TWENTYFOUR SEVEN MOVES INTO THE WORLD OF FICTION
Though Twentyfour Seven has been established as industry leaders in the commercial space, we’re always looking for ways to learn and evolve. In that spirit, the next frontier for us is clear: it’s time we enter the world of fiction, both client projects and originals. “We have worked on fiction projects in the past, but we have yet to completely own a project from beginning to end,” says Managing Partner Ivo Van Vollenhoven. “This marks a new chapter in the evolution of Twentyfour Seven, where we are diving into this world and not only servicing fiction projects, but also producing our own.” We spoke with Executive Producers Cristobal Sotomayor, Eduardo Ruano, and Richard Webb about Twentyfour Seven’s unique advantages in this space, and the projects that are inspiring them today.
Twentyfour Seven is already making a foray into fiction projects. Can you tell us about some of the projects you’re currently working on or have recently worked on?
Cristobal Sotomayor: Last year, we were part of the process for a Netflix feature film called The Lulú Club that we shot in Argentina. It was a success, so Netflix is really happy about it. That was a really good experience for us as well, we learned a lot that I think will help us in future projects.
Richard Webb: Right now I'm working on prepping five episodes of a TV series for ITVX, a drama called Joan starring Sophie Turner. The majority of fiction projects I've worked on here in Spain are either American indie films or UK Channel 4 ITV projects. In my experience, when you’re on that level of service, there’s a real sense of unity and working together as a team. Everyone is on the same page.
Eduardo Ruano: Right now I’m in the midst of budgeting and selecting the best location to shoot an interesting project from Chile. The challenge is figuring out how best to make it look like Chile, while being shot in the Canary Islands. It takes a lot of planning, but it’s an interesting and exciting process.
How does Twentyfour Seven’s network of offices and creatives support your ability to create this type of work?
Richard: A lot of the startup pre-production on fiction projects, many of which are longform, centers around researching options for where to base all or part of a production. Sometimes it’s all in one place, but often it's spread across different territories. Where we can help, more so than other service providers, is that we already have that homework done. We have the answers they are looking for about a wide variety of locations, and can offer them insight and options without having to send out scouts. That can ultimately save production both time and money, and we can shorten up the process for them and help them get to where they need to be a lot quicker and a lot cheaper.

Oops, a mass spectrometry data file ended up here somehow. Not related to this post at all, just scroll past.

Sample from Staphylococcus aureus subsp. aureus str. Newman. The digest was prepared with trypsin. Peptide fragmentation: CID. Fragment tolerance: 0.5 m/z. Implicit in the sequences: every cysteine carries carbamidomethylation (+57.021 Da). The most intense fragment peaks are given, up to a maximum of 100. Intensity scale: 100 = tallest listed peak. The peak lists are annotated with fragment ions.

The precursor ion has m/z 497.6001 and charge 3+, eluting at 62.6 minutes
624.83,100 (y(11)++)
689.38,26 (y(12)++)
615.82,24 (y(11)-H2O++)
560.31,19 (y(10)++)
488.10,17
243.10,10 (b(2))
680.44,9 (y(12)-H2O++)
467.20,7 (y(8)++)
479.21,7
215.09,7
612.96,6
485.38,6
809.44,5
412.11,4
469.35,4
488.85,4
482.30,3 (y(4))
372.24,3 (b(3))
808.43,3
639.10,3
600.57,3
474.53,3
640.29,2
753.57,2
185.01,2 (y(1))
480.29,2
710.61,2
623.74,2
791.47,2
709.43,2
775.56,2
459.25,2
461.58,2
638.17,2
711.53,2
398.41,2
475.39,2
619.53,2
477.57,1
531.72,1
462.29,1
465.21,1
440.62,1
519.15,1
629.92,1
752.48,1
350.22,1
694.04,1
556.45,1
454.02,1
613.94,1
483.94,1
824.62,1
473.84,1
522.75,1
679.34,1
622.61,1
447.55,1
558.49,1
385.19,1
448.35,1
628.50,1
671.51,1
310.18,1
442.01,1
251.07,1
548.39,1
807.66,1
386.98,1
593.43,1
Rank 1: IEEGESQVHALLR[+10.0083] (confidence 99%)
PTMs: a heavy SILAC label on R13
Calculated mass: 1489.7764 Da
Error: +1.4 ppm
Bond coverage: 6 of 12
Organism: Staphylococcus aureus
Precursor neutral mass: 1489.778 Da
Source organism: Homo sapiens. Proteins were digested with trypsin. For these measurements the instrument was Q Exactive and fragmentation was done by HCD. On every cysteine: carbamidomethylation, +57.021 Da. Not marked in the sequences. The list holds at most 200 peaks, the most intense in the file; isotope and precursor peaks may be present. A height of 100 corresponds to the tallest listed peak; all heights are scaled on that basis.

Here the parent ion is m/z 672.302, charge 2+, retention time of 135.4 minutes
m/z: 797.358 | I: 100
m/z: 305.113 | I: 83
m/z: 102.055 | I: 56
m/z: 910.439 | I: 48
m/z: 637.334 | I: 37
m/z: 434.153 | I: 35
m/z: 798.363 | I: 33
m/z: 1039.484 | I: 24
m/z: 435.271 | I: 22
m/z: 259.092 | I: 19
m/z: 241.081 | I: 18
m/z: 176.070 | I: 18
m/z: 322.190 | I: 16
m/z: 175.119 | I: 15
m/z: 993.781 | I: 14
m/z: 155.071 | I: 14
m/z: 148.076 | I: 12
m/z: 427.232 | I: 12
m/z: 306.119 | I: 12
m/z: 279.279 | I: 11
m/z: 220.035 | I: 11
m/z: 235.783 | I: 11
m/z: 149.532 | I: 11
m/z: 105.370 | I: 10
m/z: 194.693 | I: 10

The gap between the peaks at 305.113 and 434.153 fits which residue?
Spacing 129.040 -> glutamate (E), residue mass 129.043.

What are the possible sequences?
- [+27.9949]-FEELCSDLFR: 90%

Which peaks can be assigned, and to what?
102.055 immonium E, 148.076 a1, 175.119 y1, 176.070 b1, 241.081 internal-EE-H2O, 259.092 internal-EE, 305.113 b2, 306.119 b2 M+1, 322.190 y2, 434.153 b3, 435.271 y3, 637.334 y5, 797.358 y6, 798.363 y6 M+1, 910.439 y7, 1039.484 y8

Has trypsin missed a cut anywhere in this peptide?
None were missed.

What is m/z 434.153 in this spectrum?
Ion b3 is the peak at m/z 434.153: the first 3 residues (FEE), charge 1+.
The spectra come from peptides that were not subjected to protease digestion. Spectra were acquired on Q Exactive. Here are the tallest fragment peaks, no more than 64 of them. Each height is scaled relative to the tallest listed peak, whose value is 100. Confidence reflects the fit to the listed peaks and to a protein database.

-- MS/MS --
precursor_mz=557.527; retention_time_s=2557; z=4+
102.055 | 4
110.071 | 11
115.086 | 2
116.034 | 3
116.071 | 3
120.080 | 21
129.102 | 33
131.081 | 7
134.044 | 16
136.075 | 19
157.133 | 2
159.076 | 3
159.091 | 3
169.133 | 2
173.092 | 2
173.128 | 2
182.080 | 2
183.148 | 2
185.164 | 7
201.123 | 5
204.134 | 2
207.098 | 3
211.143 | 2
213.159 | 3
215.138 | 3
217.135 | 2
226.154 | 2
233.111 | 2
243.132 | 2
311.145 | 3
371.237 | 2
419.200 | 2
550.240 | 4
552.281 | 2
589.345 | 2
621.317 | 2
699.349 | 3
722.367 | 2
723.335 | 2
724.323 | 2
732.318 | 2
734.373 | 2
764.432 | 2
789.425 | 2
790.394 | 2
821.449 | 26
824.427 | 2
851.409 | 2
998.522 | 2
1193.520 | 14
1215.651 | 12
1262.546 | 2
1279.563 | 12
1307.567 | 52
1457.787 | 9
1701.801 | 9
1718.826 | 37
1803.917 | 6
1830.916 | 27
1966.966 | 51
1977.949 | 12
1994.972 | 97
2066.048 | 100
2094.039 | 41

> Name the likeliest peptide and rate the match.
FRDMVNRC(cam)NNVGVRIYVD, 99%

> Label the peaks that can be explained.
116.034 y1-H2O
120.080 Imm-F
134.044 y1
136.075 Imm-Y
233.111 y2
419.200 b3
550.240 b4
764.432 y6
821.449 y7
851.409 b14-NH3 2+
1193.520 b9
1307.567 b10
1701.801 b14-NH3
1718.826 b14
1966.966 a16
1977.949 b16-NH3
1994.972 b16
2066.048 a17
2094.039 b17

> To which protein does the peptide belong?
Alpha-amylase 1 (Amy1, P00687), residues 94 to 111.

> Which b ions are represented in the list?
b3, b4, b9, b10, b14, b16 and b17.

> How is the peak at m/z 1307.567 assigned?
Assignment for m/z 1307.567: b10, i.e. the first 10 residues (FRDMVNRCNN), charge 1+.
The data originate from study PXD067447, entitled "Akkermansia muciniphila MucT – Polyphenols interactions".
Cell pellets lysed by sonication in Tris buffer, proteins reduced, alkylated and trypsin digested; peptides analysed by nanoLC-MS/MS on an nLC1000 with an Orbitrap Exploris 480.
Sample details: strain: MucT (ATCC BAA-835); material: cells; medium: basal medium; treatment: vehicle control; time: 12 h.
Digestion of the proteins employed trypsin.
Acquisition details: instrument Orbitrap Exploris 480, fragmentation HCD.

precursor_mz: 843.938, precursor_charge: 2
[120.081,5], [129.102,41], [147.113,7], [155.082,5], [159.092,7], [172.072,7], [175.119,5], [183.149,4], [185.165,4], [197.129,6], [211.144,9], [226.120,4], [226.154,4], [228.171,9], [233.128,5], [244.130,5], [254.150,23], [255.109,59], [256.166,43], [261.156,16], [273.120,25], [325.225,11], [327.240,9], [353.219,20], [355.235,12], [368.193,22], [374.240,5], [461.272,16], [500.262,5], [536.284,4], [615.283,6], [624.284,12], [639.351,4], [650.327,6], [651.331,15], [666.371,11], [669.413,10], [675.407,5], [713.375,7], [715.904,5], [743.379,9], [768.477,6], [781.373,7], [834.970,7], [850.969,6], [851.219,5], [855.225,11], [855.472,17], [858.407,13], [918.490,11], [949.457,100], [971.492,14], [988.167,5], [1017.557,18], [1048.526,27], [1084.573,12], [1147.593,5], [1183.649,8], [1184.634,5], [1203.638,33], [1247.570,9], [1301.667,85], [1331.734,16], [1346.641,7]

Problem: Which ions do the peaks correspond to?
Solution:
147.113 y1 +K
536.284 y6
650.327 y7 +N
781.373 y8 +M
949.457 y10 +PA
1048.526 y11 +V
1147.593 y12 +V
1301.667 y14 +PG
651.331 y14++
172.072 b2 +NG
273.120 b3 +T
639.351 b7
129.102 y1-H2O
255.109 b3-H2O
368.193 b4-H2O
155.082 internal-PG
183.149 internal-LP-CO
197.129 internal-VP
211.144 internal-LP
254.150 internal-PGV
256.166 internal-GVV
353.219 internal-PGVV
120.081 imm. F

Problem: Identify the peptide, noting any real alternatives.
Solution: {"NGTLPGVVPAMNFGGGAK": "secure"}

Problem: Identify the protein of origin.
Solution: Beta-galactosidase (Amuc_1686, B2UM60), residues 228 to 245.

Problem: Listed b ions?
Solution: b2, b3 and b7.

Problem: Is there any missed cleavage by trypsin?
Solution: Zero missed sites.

Cristobal: Our established web of offices and that network of relationships makes sharing information quicker and easier. For example, we have an indie feature film that we're planning to do production service for Jersey2ndAvenue. They wanted to find shooting locations for it, and with communication from our Uruguay office, we were able to present that country as a viable location that offers a great rebate. That efficiency is especially important on projects like this, where cash flow is a priority. Regardless of whether or not you are able to use a tax rebate or tax credit that some locations offer, it’s important for investors and producers to have an idea of when they will see money back from the project. The fact that we can speed up the process is invaluable.